Warm

Warm

An unparalleled heat wave in eastern Europe, coupled with intense droughts and fires around Moscow, put Earth’s temperatures in the headlines this summer. Likewise, a string of exceptionally warm days in July in the eastern United States strained power grids, forced nursing home evacuations, and slowed transit systems. Both high-profile events reinvigorated questions about humanity’s role in climate change. But, from a global perspective, how warm was the summer exactly? How did the summer’s temperatures compare with previous years? And was global warming the “cause” of the unusual heat waves? Scientists at NASA’s Goddard Institute for Space Studies (GISS) in New York City, led by GISS’s director, James Hansen, have analyzed summer temperatures and released an update on the GISS website that addresses all of these questions.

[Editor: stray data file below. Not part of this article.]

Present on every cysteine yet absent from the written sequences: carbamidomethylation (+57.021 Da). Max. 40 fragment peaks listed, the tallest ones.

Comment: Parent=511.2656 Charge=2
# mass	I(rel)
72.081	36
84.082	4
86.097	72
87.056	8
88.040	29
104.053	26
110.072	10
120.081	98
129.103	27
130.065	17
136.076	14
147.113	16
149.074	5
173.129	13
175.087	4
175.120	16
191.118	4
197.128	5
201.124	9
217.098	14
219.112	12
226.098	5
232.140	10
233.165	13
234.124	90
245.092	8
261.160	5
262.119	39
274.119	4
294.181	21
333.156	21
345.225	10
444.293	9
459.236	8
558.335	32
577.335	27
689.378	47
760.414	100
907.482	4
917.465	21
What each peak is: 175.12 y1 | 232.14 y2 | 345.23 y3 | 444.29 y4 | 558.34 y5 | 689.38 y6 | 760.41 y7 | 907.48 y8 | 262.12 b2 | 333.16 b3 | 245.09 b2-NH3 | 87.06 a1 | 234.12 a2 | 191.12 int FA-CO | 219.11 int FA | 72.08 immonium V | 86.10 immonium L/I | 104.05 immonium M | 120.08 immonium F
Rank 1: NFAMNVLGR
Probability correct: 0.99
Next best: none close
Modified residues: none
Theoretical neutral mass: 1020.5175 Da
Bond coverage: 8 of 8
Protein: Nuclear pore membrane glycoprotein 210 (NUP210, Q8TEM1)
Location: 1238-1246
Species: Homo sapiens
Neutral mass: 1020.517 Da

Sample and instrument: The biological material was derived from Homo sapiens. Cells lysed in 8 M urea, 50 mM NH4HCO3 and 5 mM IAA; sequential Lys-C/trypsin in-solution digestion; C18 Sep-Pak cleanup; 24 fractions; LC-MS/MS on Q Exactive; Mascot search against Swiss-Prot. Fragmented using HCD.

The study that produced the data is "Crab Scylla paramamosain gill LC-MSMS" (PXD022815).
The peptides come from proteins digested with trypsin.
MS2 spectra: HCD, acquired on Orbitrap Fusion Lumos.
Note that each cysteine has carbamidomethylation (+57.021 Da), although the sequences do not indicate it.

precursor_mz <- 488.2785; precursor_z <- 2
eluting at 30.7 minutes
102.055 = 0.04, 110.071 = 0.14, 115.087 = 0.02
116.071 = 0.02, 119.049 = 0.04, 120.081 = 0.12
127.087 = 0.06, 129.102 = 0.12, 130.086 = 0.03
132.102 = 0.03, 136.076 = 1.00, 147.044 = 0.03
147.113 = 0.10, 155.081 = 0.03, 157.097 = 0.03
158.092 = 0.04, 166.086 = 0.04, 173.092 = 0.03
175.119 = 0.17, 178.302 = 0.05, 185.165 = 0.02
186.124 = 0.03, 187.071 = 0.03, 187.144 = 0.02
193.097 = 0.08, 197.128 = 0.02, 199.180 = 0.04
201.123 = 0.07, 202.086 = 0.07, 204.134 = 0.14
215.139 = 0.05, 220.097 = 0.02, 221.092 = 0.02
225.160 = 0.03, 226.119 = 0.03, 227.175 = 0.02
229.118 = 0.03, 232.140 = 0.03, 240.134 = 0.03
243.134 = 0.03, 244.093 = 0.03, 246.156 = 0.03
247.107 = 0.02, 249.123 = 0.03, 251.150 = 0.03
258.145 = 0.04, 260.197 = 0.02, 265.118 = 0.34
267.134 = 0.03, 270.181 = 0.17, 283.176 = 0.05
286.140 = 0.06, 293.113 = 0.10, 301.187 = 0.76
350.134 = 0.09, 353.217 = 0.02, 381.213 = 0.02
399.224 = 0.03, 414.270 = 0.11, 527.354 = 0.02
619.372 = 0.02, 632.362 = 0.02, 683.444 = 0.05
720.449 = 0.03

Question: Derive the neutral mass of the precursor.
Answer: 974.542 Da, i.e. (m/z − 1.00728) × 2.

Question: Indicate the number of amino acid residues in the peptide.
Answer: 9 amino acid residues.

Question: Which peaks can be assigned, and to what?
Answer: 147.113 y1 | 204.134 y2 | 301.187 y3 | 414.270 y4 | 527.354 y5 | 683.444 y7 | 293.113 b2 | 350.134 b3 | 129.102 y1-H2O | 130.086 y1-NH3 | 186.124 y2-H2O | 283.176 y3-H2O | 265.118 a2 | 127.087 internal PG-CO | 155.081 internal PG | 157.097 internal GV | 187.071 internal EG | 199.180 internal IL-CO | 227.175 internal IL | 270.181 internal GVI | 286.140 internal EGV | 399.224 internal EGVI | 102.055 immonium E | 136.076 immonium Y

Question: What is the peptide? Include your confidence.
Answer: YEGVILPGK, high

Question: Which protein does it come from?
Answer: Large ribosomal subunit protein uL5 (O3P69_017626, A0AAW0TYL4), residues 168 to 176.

Globally, June through August, according to the GISS analysis, was the fourth-warmest summer period in GISS’s 131-year-temperature record. The same months during 2009, in contrast, were the second warmest on record. The slightly cooler 2010 summer temperatures were primarily the result of a moderate La Niña (cooler than normal temperatures in the equatorial Pacific Ocean) replacing a moderate El Niño (warmer than normal temperatures in the equatorial Pacific Ocean).

As part of their analysis, Hansen and colleagues released a series of graphs that help explain why perceptions of global temperatures vary — often erroneously — from season to season and year to year. For example, unusually warm summer temperatures in the United States and eastern Europe created the impression of global warming run amuck in those regions this summer, while last winter’s unusually cool temperatures created the opposite impression. A more global view, as shown below for 2009 and 2010, makes clear that extrapolating global trends based on the experience of one or two regions can be misleading.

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